- A report from the European Center for Disease Prevention and Control (ECDC) and the World Health Organization (WHO) warns of the increase in HIV cases diagnosed too late in the European space, and more particularly in the part Eastern European region.
- The increase in these patients detected too late particularly concerns those over 50 years of age.
The fight against HIV is far from over. In 2019, more than 136,000 people were diagnosed positive worldwide, including around 20% in the European Union (EU) and European Economic Area (EEA) and 80% of these in the eastern part of the country. European region.
This numbers, published Thursday November 26 by the European Center for Disease Prevention and Control (ECDC) and the World Health Organization (WHO), highlight another worrying fact: the increase in number of people with HIV who are not diagnosed.
According to ECDC and WHO, more than one in two (53%) HIV diagnoses occur at a late stage of infection, when the immune system has already started to fail. This means that the screening policies put in place in different EU countries are not effective in detecting the disease at an early stage.
An increase in HIV infections across the European region
According to the study’s figures, the last decade has seen the number of people diagnosed with AIDS, the final stage of untreated HIV infection, halved. However, in the EU / EEA, 74% of the 2,772 AIDS diagnoses in 2019 were made within three months of the initial HIV diagnosis. This shows that there is a significant problem with the late diagnosis of HIV infection. However, a late diagnosis contributes to the continued transmission of HIV because, often for years, people do not know they are HIV positive and do not receive treatment.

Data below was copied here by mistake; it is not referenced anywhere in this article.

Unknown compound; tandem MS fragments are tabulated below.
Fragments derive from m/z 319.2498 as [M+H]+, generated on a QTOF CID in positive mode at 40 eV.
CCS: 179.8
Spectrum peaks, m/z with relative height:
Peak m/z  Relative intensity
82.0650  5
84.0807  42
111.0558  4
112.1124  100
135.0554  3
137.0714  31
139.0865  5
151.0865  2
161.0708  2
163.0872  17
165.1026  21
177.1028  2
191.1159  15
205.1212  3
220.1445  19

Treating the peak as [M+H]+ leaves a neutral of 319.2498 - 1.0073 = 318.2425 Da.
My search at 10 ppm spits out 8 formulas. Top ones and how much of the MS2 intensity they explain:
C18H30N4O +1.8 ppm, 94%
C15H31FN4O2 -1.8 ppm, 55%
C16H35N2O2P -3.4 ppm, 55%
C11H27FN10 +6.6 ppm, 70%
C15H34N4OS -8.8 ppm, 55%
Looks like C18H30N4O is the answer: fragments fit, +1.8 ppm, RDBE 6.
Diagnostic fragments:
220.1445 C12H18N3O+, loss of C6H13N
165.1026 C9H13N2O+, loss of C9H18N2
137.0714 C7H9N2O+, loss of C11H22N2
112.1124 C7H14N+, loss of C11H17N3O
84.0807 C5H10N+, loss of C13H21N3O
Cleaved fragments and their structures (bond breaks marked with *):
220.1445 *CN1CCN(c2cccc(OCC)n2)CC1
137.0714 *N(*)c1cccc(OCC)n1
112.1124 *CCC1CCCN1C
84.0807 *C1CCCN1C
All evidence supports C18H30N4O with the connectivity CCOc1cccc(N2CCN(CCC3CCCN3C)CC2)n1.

Another not very encouraging data: the 10% increase since 2010 in the number of new HIV-positive people diagnosed throughout the European region. In contrast, the proportion of new diagnoses in EU / EEA countries fell by 9% over the same period.
According to the authors of the ECDC and WHO report, the number of new HIV diagnoses and the estimated number of new HIV infections across the European region show that the number of people infected with HIV over the past decade has exceeded the number of people diagnosed. So this indicates that the number of people living with undiagnosed HIV is increasing. In EU and EEA countries, the opposite trend has been observed: the number of people living with undiagnosed HIV has decreased.
A diagnosis too late in people over 50
HIV / AIDS surveillance data for 2019 also shows that the proportion of people diagnosed late increases with age. For example, in the European region as a whole, 67% of people aged 50 and over were diagnosed late in the course of their HIV infection. In 2019, one in five new HIV diagnoses was made in people over the age of 50.
This could be related to an underestimation of the risk of infection by the elderly themselves or by caregivers. Older people may also be more affected by the stigma associated with the disease and less comfortable requesting a screening test.
Rethinking European policies for early detection
For Dr Andrea Ammon, director of the ECDC, the fight against the global Covid-19 epidemic should not lose sight of other public health problems such as HIV. “If we are to reduce the high proportion of people diagnosed late, it is essential to diversify our HIV testing strategies, as indicated for example in the ECDC testing guide.”
To reduce the number of future HIV infections, Europe needs to focus on three main areas, says ECDC. First of all, give priority to a series of preventive measures, such as awareness-raising, the promotion of safe sex through the distribution of condoms or the establishment of needle exchange and treatment programs. opioid substitution. Pre-exposure HIV prophylaxis (PrEP) must also be promoted.
It is also essential to deploy effective screening services for IGV for rapid diagnosis.
Finally, we must ensure rapid access to quality treatment and care for those diagnosed. Early diagnosis is important because it allows people to start treatment for HIV earlier, which increases their chances of living long and healthy lives and prevents further transmission, recalls the ECDC.